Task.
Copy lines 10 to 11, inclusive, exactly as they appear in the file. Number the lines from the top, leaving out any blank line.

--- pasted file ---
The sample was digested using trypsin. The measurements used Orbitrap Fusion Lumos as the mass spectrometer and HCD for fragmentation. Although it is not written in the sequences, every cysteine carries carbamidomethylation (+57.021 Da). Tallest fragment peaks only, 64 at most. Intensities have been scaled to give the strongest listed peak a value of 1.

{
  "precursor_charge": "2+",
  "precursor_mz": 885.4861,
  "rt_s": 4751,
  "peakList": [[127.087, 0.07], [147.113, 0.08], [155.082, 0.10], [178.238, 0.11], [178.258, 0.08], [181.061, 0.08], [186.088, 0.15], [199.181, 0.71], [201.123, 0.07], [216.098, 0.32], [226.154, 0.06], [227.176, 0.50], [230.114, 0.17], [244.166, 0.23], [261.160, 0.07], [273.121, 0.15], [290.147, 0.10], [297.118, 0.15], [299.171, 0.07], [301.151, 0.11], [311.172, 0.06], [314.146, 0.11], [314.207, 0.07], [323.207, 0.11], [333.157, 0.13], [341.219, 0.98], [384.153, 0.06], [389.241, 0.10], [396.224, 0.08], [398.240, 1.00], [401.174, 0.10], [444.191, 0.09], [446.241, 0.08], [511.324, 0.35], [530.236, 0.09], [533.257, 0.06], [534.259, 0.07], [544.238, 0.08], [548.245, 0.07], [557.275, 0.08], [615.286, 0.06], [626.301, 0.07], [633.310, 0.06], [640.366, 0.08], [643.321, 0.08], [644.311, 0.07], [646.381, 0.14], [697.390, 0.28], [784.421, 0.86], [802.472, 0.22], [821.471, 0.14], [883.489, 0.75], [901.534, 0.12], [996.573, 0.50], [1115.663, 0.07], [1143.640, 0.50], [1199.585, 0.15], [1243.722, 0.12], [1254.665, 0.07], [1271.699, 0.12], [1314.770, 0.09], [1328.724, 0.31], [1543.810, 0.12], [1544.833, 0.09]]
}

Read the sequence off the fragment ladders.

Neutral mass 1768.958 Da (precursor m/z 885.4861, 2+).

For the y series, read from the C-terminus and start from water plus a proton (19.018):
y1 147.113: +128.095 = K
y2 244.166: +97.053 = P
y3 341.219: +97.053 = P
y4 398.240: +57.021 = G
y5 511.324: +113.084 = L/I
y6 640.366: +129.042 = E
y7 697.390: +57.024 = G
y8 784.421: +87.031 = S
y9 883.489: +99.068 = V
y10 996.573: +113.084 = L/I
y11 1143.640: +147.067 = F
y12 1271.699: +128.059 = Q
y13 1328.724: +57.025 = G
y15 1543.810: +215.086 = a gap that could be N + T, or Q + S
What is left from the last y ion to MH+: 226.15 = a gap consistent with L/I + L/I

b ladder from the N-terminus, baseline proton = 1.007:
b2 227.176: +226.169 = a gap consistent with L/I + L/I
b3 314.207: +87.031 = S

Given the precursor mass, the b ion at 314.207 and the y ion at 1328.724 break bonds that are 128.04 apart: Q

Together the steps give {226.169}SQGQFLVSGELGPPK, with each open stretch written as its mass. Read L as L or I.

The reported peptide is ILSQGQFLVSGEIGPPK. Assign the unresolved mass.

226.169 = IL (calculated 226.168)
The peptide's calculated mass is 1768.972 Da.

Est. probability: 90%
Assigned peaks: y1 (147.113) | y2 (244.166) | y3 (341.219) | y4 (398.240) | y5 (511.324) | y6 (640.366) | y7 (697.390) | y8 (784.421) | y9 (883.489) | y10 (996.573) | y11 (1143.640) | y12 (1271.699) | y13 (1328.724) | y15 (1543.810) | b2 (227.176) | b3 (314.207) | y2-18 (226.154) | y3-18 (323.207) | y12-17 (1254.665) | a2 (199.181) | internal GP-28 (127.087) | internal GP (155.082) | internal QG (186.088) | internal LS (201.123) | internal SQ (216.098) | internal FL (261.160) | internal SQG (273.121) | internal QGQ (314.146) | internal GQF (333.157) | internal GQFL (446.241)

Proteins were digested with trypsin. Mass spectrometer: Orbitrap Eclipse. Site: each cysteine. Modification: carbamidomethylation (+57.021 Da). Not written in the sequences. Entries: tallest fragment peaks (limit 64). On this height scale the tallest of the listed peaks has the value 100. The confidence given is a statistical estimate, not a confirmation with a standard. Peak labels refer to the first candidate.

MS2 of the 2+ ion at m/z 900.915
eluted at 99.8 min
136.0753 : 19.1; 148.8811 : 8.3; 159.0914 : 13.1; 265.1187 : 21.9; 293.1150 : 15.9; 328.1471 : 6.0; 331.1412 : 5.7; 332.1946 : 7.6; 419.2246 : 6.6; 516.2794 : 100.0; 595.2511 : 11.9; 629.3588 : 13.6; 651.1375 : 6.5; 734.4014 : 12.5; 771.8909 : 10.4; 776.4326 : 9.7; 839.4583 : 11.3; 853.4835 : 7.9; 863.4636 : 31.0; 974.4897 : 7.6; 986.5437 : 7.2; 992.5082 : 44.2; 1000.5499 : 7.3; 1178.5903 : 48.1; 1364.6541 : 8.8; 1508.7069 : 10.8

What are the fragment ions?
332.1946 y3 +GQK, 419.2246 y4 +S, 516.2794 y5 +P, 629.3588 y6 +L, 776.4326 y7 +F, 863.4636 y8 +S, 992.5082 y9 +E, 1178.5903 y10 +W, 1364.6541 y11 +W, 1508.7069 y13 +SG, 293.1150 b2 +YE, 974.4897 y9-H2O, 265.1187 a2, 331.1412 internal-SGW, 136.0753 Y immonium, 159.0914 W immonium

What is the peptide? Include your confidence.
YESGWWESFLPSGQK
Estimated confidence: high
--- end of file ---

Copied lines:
For the y series, read from the C-terminus and start from water plus a proton (19.018):
y1 147.113: +128.095 = K